Main Research Team: 

The project is led by:

  • Dr Seamus O’Reilly (Director SCM Programmes, UCC)Dr Seamus O'Reilly (UCC)
  • Dr Anita Kumar (Amity Business School, Dehli, India)

Supply Chain ‘Centres of Excellence’ in Multinational Corporations

This research explores how subsidiary sites may create and take the opportunity to ‘trade-up the value chain’ and embed value add global services within the multinational corporation. We are interested in the key conditions that lead to such growth and development and aim to explore various related themes such as: 

  • the type and origin of initiatives, 

  • antecedents, 

  • key competencies, 

  • development stages, 

  • range of activities/functions/services, 

  • management structures and 

  • relationship management.

Main Research Team: 

  • Dr. Seamus O’Reilly (Director SCM Programmes, UCC)

  • Anne Nagle (Part-time lecturer, UCC & Nagle Business Solutions)

Extended Resource-Based Theory of the Firm

Many scholars have considered the strategic implications of overt inter-firm management along supply chains, such as: ‘supply chains competing against supply chains’ (Christopher, 1992)1, competitiveness based on external collectively owned competencies (O’Reilly et al.2003)2 and member performance linked to the performance of the supply chain as a whole (Cooper et al. 1997)3. This has prompted us to consider the strategic and operational implications of leveraging core competencies along the supply chain from the perspective of tier one suppliers.  In this context we are investigating tier one supplier capabilities, strategic drivers, relationship management and ultimately skill-sets required.

Main Research Team: 


1 Christopher, M.L., 1992. Logistics and supply chain management, London: Pitman Publishing.
Cooper, M. C., Lambert, D. M. and Pagh, J. D., 1997. Supply chain management: more than a new name for logistics. The international journal of logistics management, 8(1),  1-14. 
O'Reilly, S., Haines, M. and Arfini, F., 2003. Food SME networks: process and governance - the case of Parma ham. Journal of chain and network science, 3(1), 21-32.

SCM Competencies and Educational Programme Design & Delivery

Supply Chain Management (SCM) skills and competencies raise quite a debate not only because of the wide variety of definitions of SCM but also due to the contested nature of skill and competency development.  Our research draws on pedagogical theory and experience in this field and thus aims to contribute to the discourse on SCM competencies and associated educational programme design and delivery for executive/post-experience learners. We have a particular interest in pedagogic approaches adopted in management practice education and the role of online learning in enhancing the learning experience.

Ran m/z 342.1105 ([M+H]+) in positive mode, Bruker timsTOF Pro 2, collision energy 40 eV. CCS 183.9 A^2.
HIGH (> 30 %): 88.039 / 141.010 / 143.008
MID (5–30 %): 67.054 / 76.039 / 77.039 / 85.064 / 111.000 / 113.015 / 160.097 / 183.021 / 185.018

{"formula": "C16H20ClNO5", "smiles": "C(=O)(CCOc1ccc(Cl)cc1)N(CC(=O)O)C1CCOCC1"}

Researcher: 

Short Food Supply Chains

In recent years there has been a renewed interest and a significant growth in alternatives to the conventional food supply chain which allow primary producers and consumers to connect in new and more direct ways via outlets such as farmers’ markets, online sales, restaurant sales, specialist retailers, etc. This research adds to the emerging knowledge base on this fast-growing sector of the food industry and rural landscape and more specifically, examines how the sector might be encouraged and facilitated to grow and develop further.  

Main Research Team: 

  • Dr Seamus O’Reilly (Director SCM Programmes, UCC)

  • Dr Mary O'Shaughnessy (Dept Food Business & Development, UCC)

  • Dr Aisling Moroney (Centre for Cooperative Studies, Part-time Researcher, UCC)

 

 

 

Discipline of Supply Chain Management

Supply Chain Management Programmes, 2nd Floor, O'Rahilly Building, University College Cork

Top